The phone call Sunday morning from Joy Reed Belt was both surprising and heartbreaking — barely holding back the tears, she informed me that her husband, Paseo pioneer John Belt, had died.
I was shocked, saddened, and as stunned as anyone else. Most of those of us who knew John Belt were unaware he had been diagnosed with cancer just a few days earlier.
Doctors advised Belt he had a few months to live. Being such an active, vibrant visionary for so long, it was difficult to imagine Belt confined to a bed, slowly drained of energy until the end.
So in that respect, I'm grateful my friend was called upstairs after a relatively brief time in pain.
I knew of Belt long before we first became friends through our mutual interest in Oklahoma City's history. I first read a story of John Belt's investment in the Paseo through a 1991 story written by the late, great journalist Mary Jo Nelson.
The story was actually about Belt's decision to sell the pie-shaped Heierding Building at NW 5 and Harrison to architect Rand Elliott. The building, boarded up and burned out, was just around the corner from where I started my career — the old Oklahoman building at NW 4 and Broadway.
Nelson noted Belt bought old buildings, but had never before sold one — until trusting the Heierding to Elliott. It was a wise exception by Belt, and Elliott's loving restoration of the building, with all its quirks, makes it one of downtown's best examples of preservation.
I wasn't always certain that Elliott could pull it off — he had a relatively small shop at the time, the building was in bad shape, and years passed before the job was finished. But Belt was one of the city's most patient developers himself, having started a slow, tedious reconstruction of the blighted Spanish Village, one of the city's earliest suburban shopping corridors.
As I first got to know Belt a few years ago, I marveled at how long, and how patiently he had gone about acquiring properties, renovating them, and creating an environment where artists could live and operate working galleries. He carefully sought out restaurants and shops to add to the mix.
At one of our many visits at the restaurant now known as Picasso's, I stared across the street at the forlorn former home of the Spaghetti Factory. The building was a stark white blank canvass in the middle of an otherwise colorful mix of pastels and tile roofs. The building also was the largest on Paseo Drive, and a reminder of what the rest of the strip looked like before Belt's first building purchase in 1976.
The owners were known to be tough negotiators when it came to striking a deal. This would not be a cheap buy for anyone — especially someone like Belt, whose heart was worn on his sleeve.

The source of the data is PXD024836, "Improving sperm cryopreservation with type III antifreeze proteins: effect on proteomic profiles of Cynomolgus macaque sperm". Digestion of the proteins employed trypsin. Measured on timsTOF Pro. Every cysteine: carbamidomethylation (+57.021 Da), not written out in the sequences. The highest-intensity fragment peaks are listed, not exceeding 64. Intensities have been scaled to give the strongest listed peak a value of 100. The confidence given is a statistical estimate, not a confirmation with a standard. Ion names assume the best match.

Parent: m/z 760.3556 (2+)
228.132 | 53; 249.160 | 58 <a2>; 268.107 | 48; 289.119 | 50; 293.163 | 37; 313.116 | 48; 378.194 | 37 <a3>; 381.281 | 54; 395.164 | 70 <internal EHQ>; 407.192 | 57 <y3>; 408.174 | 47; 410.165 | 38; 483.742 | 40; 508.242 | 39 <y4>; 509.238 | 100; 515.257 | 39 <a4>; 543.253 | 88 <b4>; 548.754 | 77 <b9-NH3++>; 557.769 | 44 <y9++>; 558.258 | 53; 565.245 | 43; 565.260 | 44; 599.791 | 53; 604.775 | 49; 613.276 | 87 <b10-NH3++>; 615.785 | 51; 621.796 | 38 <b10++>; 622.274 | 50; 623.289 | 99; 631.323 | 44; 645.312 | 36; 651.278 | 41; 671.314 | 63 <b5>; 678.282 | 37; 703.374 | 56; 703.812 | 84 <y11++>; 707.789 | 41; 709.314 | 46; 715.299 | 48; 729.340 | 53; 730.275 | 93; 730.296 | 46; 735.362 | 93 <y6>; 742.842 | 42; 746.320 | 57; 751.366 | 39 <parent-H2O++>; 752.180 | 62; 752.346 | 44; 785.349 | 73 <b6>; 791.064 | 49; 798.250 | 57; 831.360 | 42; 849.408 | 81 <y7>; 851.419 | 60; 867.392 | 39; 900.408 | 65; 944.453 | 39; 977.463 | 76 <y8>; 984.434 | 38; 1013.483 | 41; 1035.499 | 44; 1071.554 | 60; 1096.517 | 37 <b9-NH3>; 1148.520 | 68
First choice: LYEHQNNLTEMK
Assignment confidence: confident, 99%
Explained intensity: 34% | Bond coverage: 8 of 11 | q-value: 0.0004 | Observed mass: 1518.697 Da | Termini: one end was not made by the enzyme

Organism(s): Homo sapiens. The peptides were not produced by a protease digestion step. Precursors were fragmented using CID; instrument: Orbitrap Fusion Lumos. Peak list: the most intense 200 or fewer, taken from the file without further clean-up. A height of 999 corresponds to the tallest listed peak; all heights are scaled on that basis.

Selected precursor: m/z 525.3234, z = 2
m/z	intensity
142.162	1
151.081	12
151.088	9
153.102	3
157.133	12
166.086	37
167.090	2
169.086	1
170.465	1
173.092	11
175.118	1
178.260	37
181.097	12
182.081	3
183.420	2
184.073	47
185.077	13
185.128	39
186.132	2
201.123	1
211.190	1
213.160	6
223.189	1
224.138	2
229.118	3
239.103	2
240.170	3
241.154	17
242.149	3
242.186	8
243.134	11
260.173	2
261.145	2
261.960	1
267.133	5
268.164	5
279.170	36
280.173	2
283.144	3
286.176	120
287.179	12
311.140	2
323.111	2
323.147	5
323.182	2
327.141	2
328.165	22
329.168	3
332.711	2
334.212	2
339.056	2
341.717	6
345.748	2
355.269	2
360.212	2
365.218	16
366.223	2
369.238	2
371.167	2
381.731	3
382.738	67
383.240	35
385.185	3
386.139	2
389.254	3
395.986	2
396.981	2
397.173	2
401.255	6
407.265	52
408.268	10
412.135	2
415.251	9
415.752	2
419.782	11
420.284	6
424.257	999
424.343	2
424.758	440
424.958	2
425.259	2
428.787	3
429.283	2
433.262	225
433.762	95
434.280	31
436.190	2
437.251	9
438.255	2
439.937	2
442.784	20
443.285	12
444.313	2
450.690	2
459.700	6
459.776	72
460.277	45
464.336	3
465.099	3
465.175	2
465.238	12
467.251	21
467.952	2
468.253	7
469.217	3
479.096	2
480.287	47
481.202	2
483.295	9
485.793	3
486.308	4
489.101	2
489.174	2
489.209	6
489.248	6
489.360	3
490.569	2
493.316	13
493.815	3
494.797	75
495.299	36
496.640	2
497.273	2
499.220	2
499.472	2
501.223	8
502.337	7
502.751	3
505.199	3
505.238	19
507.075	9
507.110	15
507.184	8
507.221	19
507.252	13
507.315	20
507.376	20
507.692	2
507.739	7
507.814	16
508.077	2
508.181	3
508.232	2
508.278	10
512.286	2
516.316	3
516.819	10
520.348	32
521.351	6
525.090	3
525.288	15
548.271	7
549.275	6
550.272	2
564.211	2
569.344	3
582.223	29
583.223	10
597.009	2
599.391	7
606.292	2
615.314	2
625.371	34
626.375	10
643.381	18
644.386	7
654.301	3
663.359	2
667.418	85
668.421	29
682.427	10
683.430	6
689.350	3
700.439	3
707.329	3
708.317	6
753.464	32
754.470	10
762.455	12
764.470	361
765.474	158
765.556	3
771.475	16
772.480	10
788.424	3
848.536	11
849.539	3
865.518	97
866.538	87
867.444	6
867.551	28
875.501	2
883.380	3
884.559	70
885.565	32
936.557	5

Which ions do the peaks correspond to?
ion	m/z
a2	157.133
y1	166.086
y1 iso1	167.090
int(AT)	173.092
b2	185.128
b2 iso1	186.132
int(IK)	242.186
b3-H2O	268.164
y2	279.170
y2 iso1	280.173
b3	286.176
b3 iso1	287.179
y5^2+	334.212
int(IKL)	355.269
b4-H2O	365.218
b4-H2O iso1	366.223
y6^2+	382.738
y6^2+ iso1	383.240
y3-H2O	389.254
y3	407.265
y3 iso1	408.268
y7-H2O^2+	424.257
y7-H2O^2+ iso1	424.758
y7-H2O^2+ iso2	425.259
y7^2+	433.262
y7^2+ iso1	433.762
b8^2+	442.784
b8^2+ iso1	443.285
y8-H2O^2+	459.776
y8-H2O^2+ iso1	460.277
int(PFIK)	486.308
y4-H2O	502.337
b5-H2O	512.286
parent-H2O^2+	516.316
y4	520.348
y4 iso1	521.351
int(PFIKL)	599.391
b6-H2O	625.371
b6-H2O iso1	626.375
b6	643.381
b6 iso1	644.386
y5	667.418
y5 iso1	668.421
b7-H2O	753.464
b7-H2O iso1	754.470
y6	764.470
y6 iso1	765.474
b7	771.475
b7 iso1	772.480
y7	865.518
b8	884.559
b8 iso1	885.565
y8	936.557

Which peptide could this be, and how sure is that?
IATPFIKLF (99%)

A couple months later, Belt called me back. Life is short, he explained, and he decided it was indeed time to get the building (once the Paseo Plunge) and bring it back to life after 20 years of dormancy.
Belt then moved quickly to turn the nondescript building into his next artistic masterpiece. I was amused as he had to submit the building designs to the Downtown Design Review Committee, which had been set up just a few years earlier.
How, I wondered, could this group really tell Belt what was and wasn't an appropriate fit for the area when he was the master planner of it all for more than 30 years?
Belt never used that card on the committee members — he respectfully but firmly haggled with the group over their proposed changes. And the project went forward, even without a firm plan on the building's ultimate use.
The building wasn't an easy renovation project. It was huge, without a lot of windows, and built so solidly it would likely withstand a 7.0 earthquake.
We talked about this dilemma a few times. He pondered setting up musical practice studios in the virtually soundproof basement. He considered a balcony coffee shop or restaurant. An arts center, retail complex or community gathering spot all were on the list.
As noted by his friends, John Belt almost always wore a suit and tie amid the more casually dressed “funky” folks who populate the Paseo. Yes, he was an attorney tied to pretty powerful interests in this town. But at heart, he was still the song-and-dance man who thrilled audiences in college, community theater, and briefly, in New York City. He was an artist at heart. And the Paseo, with all its colorful buildings, artists, attractions and events, is the masterpiece that John Belt, the artist, has given Oklahoma City to enjoy for generations to come.
Thursday would have been John Belt's 77th birthday — and for his friends, family, and the community of Paseo, such timing allows for his memorial service to be the ultimate celebration of his life. The service will be at 3 p.m. Thursday at All Souls' Episcopal Church, 6400 N Pennsylvania Ave., and don't surprised if a big birthday party is held afterward throughout the Paseo.